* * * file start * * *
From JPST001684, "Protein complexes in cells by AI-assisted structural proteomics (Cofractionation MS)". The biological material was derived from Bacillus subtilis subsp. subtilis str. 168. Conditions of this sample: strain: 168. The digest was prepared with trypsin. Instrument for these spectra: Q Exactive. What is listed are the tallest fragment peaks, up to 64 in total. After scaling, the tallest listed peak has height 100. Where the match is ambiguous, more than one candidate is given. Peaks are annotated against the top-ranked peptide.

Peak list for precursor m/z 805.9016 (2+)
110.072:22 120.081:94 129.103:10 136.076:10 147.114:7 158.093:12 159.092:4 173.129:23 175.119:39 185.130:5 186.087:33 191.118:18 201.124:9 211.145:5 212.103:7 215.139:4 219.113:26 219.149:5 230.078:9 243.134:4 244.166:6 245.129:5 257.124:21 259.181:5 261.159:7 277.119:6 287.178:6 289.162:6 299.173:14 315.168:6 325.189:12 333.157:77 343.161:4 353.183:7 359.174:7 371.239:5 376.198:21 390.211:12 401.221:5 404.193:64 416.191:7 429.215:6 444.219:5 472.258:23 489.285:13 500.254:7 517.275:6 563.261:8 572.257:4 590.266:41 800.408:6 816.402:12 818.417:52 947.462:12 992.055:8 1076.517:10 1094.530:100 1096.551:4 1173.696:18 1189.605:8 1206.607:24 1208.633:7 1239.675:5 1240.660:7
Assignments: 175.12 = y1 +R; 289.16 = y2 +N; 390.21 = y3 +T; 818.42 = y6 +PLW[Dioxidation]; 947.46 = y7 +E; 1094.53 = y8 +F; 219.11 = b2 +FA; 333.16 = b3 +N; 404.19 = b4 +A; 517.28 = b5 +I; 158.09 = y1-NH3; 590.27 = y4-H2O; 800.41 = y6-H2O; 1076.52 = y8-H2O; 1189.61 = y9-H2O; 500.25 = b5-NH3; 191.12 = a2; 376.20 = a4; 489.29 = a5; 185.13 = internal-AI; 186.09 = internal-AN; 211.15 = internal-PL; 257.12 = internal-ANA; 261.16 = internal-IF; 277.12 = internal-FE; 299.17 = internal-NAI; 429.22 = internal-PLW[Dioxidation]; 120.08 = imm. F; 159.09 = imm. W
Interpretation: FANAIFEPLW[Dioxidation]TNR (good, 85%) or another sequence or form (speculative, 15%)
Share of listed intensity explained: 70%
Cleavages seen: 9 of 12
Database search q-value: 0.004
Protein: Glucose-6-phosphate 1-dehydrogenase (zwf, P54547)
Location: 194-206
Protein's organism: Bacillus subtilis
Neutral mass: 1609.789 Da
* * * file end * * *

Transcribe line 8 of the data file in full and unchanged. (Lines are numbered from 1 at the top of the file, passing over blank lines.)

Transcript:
Database search q-value: 0.004